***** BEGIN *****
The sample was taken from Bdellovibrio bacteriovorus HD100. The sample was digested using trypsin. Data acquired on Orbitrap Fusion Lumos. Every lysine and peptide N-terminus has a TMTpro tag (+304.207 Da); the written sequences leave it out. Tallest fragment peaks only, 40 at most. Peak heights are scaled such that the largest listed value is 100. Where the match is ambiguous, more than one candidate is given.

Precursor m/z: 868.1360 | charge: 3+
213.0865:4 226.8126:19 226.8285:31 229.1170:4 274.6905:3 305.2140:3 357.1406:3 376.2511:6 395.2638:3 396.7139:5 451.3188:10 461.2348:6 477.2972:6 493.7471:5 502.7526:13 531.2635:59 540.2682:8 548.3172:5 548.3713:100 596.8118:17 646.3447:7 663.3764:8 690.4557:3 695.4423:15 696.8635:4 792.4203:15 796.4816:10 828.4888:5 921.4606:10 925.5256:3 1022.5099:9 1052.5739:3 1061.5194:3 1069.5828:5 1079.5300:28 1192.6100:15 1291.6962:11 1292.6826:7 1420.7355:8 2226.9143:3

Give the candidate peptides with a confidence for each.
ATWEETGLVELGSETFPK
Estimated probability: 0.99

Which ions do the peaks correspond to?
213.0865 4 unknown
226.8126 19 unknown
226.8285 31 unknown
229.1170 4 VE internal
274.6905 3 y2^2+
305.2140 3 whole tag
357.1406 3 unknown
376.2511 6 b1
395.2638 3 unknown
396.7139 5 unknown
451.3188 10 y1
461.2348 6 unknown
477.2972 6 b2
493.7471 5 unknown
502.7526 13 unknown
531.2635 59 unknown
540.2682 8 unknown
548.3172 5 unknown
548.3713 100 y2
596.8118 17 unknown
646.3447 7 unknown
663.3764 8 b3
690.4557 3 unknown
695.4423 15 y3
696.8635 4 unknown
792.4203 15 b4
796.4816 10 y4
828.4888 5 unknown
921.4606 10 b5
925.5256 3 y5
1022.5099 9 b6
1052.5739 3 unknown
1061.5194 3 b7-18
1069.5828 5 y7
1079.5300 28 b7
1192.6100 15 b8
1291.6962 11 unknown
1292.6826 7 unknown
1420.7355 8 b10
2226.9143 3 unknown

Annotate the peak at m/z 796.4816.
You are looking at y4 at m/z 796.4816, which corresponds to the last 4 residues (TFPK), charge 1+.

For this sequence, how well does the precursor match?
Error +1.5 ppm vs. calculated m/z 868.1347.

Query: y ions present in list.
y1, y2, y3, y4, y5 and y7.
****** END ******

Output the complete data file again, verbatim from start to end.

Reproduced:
The sample was taken from Bdellovibrio bacteriovorus HD100. The sample was digested using trypsin. Data acquired on Orbitrap Fusion Lumos. Every lysine and peptide N-terminus has a TMTpro tag (+304.207 Da); the written sequences leave it out. Tallest fragment peaks only, 40 at most. Peak heights are scaled such that the largest listed value is 100. Where the match is ambiguous, more than one candidate is given.

Precursor m/z: 868.1360 | charge: 3+
213.0865:4 226.8126:19 226.8285:31 229.1170:4 274.6905:3 305.2140:3 357.1406:3 376.2511:6 395.2638:3 396.7139:5 451.3188:10 461.2348:6 477.2972:6 493.7471:5 502.7526:13 531.2635:59 540.2682:8 548.3172:5 548.3713:100 596.8118:17 646.3447:7 663.3764:8 690.4557:3 695.4423:15 696.8635:4 792.4203:15 796.4816:10 828.4888:5 921.4606:10 925.5256:3 1022.5099:9 1052.5739:3 1061.5194:3 1069.5828:5 1079.5300:28 1192.6100:15 1291.6962:11 1292.6826:7 1420.7355:8 2226.9143:3

Give the candidate peptides with a confidence for each.
ATWEETGLVELGSETFPK
Estimated probability: 0.99

Which ions do the peaks correspond to?
213.0865 4 unknown
226.8126 19 unknown
226.8285 31 unknown
229.1170 4 VE internal
274.6905 3 y2^2+
305.2140 3 whole tag
357.1406 3 unknown
376.2511 6 b1
395.2638 3 unknown
396.7139 5 unknown
451.3188 10 y1
461.2348 6 unknown
477.2972 6 b2
493.7471 5 unknown
502.7526 13 unknown
531.2635 59 unknown
540.2682 8 unknown
548.3172 5 unknown
548.3713 100 y2
596.8118 17 unknown
646.3447 7 unknown
663.3764 8 b3
690.4557 3 unknown
695.4423 15 y3
696.8635 4 unknown
792.4203 15 b4
796.4816 10 y4
828.4888 5 unknown
921.4606 10 b5
925.5256 3 y5
1022.5099 9 b6
1052.5739 3 unknown
1061.5194 3 b7-18
1069.5828 5 y7
1079.5300 28 b7
1192.6100 15 b8
1291.6962 11 unknown
1292.6826 7 unknown
1420.7355 8 b10
2226.9143 3 unknown

Annotate the peak at m/z 796.4816.
You are looking at y4 at m/z 796.4816, which corresponds to the last 4 residues (TFPK), charge 1+.

For this sequence, how well does the precursor match?
Error +1.5 ppm vs. calculated m/z 868.1347.

Query: y ions present in list.
y1, y2, y3, y4, y5 and y7.